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History 199 Descriptions: Fall 2017

The purpose of this course is not to cover a certain amount of ground, but to introduce students to the nature of historical interpretation. To do that, individual instructors will chose a topic that will show students the various ways historians interpret their evidence and allow them to practice interpretation on their own. Whatever the topic, the central aim is for students to come away from the course with a better understanding of the nature and limits of historical evidence, the various legitimate ways of approaching it, and the art of making persuasive claims about it.

The individual course titles for Fall Semester 2017 are:

  • The Crusades. An examination of the roots of the Crusading Movement in Western Christian societies; the ways the crusades brought three world cultures (The West, Byzantium, Islam) into contact and confrontation; the vitality of the crusading idea in Western Europe; the different perspectives on the crusades found in contemporary sources; and the movement of crusade history from a very Christian-centered view to one taking into account the experiences of non-Christians encountering the crusaders.
  • The Gilded Age.  Galgano. An exploration of aspects of U.S. history in the last third of the nineteenth century.  Often called, after Mark Twain, the “Gilded Age,” it conjures simultaneously images of splendor and corruption.  Life in the United States was contradictory, at once imperial, reformative, corporate, urban, optimistic, violent, recreational, regressive, innovative, and disillusioned.  The course examines the transformative effects these contradictions had on people in America and what people did to create or combat these transformations.  A leading question will be that posed by Twain about the period: “Sometimes I wonder whether the world is being run by smart people who are putting us on or by imbeciles who really mean it.”
  • The Great War in the Middle East. An exploration of the social, cultural, political, and medical history and consequences of the Great War (1914-1918) on soldiers and civilians in the Middle East. The conflict destroyed the Ottoman order; and, while it led to the end of the Caliphate and the emergence of nation-states across the region, it also transformed concepts of identity, notions of religion, and patterns of authority.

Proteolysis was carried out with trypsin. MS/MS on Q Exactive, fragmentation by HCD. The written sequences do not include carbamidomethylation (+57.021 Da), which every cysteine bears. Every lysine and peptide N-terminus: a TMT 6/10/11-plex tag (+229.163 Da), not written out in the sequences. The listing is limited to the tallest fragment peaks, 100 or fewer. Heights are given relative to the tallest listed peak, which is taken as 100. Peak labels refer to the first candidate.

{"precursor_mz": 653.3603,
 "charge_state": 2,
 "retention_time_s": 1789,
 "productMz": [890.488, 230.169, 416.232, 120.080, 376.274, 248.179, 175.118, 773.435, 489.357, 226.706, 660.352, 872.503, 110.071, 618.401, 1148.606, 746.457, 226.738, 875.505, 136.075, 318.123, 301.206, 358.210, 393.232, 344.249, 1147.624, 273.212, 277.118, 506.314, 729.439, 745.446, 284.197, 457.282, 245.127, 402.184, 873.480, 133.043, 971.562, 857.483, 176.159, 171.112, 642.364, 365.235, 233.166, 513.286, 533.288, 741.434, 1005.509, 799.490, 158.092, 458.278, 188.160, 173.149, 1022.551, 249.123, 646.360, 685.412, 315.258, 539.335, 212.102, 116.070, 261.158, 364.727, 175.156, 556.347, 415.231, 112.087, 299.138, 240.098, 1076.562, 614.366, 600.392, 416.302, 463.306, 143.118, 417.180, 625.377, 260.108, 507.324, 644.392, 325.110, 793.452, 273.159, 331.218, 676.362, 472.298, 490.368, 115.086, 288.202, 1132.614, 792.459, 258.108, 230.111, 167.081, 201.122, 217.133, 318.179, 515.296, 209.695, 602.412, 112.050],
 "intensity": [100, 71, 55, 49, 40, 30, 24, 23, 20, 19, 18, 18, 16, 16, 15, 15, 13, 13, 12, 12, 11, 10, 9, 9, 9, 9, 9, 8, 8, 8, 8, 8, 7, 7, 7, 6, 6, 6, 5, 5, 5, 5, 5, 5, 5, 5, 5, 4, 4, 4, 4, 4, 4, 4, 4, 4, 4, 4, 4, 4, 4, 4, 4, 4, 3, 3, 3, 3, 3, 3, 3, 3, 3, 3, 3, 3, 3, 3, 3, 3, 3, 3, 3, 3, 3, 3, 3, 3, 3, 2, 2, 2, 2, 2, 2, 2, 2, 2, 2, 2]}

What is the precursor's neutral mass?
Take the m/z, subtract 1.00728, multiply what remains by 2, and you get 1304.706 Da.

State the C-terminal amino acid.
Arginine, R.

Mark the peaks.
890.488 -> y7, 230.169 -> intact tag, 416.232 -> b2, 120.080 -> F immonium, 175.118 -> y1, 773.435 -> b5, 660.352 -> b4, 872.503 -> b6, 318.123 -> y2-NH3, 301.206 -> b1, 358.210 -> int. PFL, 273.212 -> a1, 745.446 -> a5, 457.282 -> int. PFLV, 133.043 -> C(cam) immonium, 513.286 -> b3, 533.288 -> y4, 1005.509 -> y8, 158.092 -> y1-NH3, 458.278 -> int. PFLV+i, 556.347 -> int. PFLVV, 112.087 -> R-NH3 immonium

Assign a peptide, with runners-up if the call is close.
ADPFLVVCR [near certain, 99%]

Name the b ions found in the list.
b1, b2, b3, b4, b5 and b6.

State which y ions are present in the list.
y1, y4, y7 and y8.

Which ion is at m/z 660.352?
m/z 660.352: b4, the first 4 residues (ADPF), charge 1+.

• Health in American History.  An exploration of how historical perspectives on illness and wellness can illuminate such questions as: What is health?  Is American society more or less healthy today than in the past?  Topics will include the social histories of disease; the development of medical institutions; professionalization and its impact upon doctor-patient relationships; the evolution of the relationship between health and social structure; and popular ideas about the body and healing.
  • Liberty vs Security: Political Speech from Jefferson to Lincoln.  An examination of how the meaning of free speech in America changed from the Revolution to the Civil War, when  Americans argued about the proper role of dissent in a republic and grappled with how to determine whether speech was acceptable or endangered the nation.  Topics addressed will include the role of dissent, the limits on speech (written and spoken) in times of peace and war, and the efforts to balance liberty with order, and security.
  • Lincoln.  A study of Abraham Lincoln’s life in the broader historical perspective of the western movement, social mobility, party politics, the legal profession, the sectional crisis, and the Civil War.  Roughly equal time is devoted to Lincoln’s pre-presidential and Civil War years. 
  • Slavery in Virginia. An exploration of the history of slavery in Early America, from the beginnings of African chattel slavery through gradual emancipation in the United States. In the first half of the course, students will consider the varied kinds of evidence that historians have used to tell the story of slavery, from ships logs and plantation records to slave narratives and material culture. The second half will be devoted to applying this knowledge to an in-depth study of primary sources related to slavery in Virginia. Throughout the course, primary and secondary sources will be paired to show how historians locate, interpret, and write about slavery’s archive.
  • Stalin’s Terror.  An investigation of one of the most controversial and daunting questions in Soviet history. Of particular interest will be such issues as political, social and cultural history; the role of personality and ideology; and historical questions of contingency, inevitability, intentionalism and structuralism.